Concurrently to when CBP started softening their requirements, the agency sought outside help to quench their hiring woes in the wake of Trump’s hefty goals, awarding a five-year, $297 million contract to Ireland-based professional services company Accenture to aid with recruitment. The 2017 contract laid out the company’s plans to help CBP recruits simply finish the tedious application process, aiming to provide one-on-one counseling to encourage completion, according to a report by Mother Jones.

Accenture didn’t hold up their end of the multi-million-dollar deal. By 2018, 10 months and more than $13 million into the contract, Accenture had only processed two new hires, according to the Department of Homeland Security. By December 2018, the DHS Inspector General’s office filed a report under the urgent title “CBP Needs to Address Serious Performance Issues on the Accenture Hiring Contract.” The report, which gives scathing performance review of the company, lists each of Accenture’s shortcomings in detail. “CBP has paid Accenture approximately $13.6 million for startup costs, security requirements, recruiting, and applicant support,” the report reads. “In return, Accenture has processed two accepted job offers.”

DHS wasn’t the only one who felt unenthralled by the deal. While the Inspector General’s office was finalizing its report, Accenture employees had drawn up a petition to end the contract with DHS on the grounds of their work being used to “supercharge inhumane and cruel policies,” according to Bloomberg. (The outlet did not specify whether signers of the petition were employees who worked on the CBP deal, or Accenture employees from various teams.)

By spring, DHS succumbed to evidence that the contract was a bust and terminated the deal. By that point, only 22 new recruits had joined CBP’s ranks with Accenture’s help — less than one percent of the 2,357 frontline gains CBP had overall during 2018 alone.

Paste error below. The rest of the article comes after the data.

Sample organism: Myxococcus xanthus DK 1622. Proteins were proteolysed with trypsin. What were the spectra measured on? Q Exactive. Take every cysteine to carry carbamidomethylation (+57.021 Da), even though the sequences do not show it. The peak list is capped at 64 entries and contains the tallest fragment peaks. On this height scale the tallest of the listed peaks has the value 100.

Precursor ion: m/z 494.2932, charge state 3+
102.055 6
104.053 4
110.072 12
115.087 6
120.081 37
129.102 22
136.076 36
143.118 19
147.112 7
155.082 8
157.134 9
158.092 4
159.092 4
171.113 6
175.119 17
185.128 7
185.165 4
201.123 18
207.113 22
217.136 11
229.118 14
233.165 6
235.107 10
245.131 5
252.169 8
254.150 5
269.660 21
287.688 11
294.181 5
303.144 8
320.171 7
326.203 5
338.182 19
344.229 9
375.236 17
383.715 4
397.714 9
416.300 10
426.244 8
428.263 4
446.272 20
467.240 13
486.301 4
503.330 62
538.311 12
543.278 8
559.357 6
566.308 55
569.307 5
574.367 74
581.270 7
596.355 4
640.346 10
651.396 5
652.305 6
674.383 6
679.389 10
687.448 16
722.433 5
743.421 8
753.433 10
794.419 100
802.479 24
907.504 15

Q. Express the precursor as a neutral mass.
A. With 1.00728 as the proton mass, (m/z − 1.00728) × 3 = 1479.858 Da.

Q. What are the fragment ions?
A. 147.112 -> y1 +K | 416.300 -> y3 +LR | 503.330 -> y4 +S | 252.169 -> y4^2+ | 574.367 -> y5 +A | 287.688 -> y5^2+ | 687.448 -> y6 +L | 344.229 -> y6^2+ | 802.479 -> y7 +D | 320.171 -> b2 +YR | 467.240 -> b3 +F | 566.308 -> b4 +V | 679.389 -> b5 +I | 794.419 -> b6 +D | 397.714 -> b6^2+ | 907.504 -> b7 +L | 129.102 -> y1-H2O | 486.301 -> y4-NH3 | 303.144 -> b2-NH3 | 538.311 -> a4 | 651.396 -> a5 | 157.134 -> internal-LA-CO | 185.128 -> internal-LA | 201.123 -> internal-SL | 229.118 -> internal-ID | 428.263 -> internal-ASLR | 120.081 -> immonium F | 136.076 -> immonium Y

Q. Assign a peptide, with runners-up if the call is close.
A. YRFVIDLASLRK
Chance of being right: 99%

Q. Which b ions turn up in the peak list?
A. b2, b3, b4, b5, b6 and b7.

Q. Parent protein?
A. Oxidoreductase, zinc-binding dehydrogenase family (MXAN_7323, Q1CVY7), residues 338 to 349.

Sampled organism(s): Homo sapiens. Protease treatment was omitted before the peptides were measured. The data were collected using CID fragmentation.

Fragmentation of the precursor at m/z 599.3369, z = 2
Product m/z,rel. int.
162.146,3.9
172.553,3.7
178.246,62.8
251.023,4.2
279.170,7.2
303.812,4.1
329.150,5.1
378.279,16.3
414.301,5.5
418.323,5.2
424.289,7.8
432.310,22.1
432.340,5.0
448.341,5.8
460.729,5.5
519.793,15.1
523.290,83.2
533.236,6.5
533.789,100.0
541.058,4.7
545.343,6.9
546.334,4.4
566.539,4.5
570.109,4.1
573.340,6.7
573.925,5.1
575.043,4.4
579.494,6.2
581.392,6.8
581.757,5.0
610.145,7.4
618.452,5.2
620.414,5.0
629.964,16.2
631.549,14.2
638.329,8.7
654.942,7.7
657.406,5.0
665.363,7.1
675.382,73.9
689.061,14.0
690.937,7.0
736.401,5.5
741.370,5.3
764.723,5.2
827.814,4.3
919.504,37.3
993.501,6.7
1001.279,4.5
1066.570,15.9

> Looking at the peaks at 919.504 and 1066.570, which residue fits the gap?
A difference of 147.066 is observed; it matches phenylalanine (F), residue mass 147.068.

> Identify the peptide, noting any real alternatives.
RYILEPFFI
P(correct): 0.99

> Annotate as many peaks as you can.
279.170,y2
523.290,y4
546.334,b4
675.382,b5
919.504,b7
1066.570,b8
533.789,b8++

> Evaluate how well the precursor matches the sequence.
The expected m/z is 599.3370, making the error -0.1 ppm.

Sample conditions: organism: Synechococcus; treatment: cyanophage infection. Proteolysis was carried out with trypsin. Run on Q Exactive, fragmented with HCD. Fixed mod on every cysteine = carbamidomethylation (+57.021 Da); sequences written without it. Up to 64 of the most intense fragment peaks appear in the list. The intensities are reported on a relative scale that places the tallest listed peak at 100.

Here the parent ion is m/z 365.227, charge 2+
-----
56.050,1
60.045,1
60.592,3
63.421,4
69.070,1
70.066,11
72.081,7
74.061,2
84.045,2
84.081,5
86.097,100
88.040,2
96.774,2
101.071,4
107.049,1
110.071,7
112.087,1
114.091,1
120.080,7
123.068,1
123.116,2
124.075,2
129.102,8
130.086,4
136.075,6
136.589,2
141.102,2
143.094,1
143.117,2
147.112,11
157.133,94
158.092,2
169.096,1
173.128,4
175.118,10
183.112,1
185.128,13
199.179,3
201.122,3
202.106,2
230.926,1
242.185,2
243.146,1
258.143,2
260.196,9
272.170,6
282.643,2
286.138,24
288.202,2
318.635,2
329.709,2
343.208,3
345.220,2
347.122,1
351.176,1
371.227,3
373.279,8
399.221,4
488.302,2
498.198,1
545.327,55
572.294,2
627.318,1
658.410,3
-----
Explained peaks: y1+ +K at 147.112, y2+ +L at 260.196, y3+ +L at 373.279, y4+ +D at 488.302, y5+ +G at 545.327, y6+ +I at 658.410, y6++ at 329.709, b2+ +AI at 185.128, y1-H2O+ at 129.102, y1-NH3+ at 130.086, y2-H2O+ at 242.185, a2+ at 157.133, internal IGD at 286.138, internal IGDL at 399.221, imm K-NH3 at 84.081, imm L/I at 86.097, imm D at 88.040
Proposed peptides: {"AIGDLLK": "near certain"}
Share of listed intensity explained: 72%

While DHS’s failure to reach Trump’s hiring goals is ongoing, data from CBP shows that there have been dramatic increases in certain frontline programs that illustrate how the agency is still managing to increase its presence on the border (and the denials and arrests that follow) despite these challenges. The number of officers hired to patrol and work the field in jurisdictions like Laredo, Texas and Tucson, Arizona more than doubled between 2016 and 2018. In Tucson and New York City, officer gains in the first three quarters of 2019 has already surpassed that of 2018’s yearly total. In fact, even excluding the last three months of 2019 that haven’t been reported yet, this year has seen CBP’s highest number of new frontline gains in the past five years. However, these numbers don’t take into account attrition and include internal hires and re-assignments. So, while more employees seem to be moving to frontline roles to try and meet Trump’s demand, CBP is still struggling to bring in new people.

“The long-range planning in terms of bringing large groups of people has not been well thought out,” Manjarrez said “In the next couple of years, they're going to have massive retirement, and they'll be further in the hole.”

P. Leila Bargouty is a contributing writer at The Outline.